Here's my finished shirt, with a flat binding at the neck and a gathered binding at the cuffs.

 

posted in: , shirt, sportswear, tshirt, neckline

Comments (14)

liz103 writes: This is very good idea. Would you tell me what kind of sewing foot you are using? I am new in this kind of sewing.
Posted: 4:04 pm on January 8th
erinlacey writes: This is a great idea! For those of you wondering where to find the trim, I found a gal with great prices. You can find her at http://www.hobovian.com or you can find her by searching HOBOVIAN on ETSY or EBAY. She has TONS of colors and will even send you samples to match your projects.
Posted: 1:21 am on March 3rd
grayfelter writes: I found application of stretch elastic easier when I first ironed it lengthwise and used a bias binding foot.
Posted: 7:50 pm on November 18th
limonene writes: This looks great! I'd like to try this on a dress that has a droopy neckline. What was the width of the elastic you used?
Posted: 7:32 pm on March 30th
JenniferStern writes: Hi, another thing you can do to get a "straight stitch" look is to use a regular zig-zag and adjust the stitch a little longer, like 3.5 mm and adjust the width very narrow, like 0.5 mm. Those adjustments will give your "straight zia-zag" a little give....if you need lots stretch around the edge, the stitch shown is an excellent option.
Posted: 7:25 pm on November 21st
CalPatch writes: you can use a straight stretch stitch, but a regular straight stitch won't usually stretch enough, and the stitches may break. if the neckline is big enough to fit over the head, it might not be a problem though!
Posted: 8:04 pm on November 16th
kerrlynn writes: Good idea. I would use a straight stitch to look more like ready made clothing.
Posted: 8:55 am on November 16th
Butter1 writes: My first time here. I have been looking for ribbing to trim things for my grand daughter. I guess ribbing isn't made anymore (must be old school). This is a great idea. I do shop at JoAnns and will check to see if they have it. Thanks for the idea.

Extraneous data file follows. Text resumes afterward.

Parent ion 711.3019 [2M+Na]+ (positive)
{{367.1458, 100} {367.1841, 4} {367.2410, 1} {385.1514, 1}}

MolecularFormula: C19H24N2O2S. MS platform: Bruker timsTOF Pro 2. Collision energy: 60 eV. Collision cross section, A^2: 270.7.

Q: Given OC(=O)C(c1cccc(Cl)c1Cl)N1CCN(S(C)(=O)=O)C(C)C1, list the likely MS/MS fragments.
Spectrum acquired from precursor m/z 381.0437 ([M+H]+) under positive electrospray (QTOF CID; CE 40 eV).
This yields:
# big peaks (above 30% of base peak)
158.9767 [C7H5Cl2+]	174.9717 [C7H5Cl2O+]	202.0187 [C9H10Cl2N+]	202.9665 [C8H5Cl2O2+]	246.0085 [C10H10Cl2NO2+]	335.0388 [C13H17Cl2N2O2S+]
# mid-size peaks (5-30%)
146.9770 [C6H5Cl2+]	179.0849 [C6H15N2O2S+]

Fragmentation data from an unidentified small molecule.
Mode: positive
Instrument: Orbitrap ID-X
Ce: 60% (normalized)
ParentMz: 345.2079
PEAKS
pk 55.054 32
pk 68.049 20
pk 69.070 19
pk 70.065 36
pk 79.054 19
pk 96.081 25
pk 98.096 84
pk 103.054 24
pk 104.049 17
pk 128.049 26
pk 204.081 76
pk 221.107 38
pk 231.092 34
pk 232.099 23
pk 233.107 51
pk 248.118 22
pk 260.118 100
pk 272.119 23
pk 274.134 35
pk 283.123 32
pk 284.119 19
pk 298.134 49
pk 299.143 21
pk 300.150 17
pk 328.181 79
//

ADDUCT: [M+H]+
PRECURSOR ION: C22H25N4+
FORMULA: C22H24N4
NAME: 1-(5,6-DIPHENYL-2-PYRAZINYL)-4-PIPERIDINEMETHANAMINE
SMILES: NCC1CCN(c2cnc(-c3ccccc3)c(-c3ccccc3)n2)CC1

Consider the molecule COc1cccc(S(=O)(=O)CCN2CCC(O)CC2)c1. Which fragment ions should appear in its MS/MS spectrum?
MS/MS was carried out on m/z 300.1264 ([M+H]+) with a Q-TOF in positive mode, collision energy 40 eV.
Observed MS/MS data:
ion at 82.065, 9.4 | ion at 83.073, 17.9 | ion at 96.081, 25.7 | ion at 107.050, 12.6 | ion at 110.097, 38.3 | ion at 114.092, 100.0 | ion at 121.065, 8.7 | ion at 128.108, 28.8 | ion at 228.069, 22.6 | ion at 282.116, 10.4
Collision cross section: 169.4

Posted: 6:59 am on November 13th
CalPatch writes: i got mine at one of my local haunts, Daytona Trimmings in New York; not sure if Jo Ann has it or not since we don't have one here.
you can also get it online at SewZanne's in lots of colors, for $.50/yd:
http://www.sewzannesfabrics.com/e-foldoverelastic.html
Posted: 2:43 pm on November 12th
MistyKitty writes: here's a link. $0.29 per yd.

http://faysfabrics.com/Elastic.htm
Posted: 1:18 pm on November 12th
GrandmaGFS writes: I'm new here and am so excited to find such a helpful how-to!
I, too, would like to know where I can purchase foldover elastic. It will be great to use on my grandkids' garments. Thanks!
Posted: 12:36 pm on November 12th
princessheart writes: Great technique! I am also curious where you can purchase foldover elastic? Do the big box stores carry it? (JoAnns, etc)
Posted: 11:20 am on November 12th
rsew writes: This is a great idea. Where can foldover elastic be
purchased and what brand is it?
Thanks
Posted: 5:54 pm on November 11th
jonwen45 writes: Thank you for the "how-to". I had seen the stretch elastic on readymade clothes but had no idea that it was avaliable for the home seamstress. I am putting it on my list to get.
Thanks to you, I now know how to apply it. Well taught!!!!

jonwen45

http://www.jonwen45.esty.com
http://www.jonwen45craftingcreations.blogspot.com
Posted: 2:30 pm on November 11th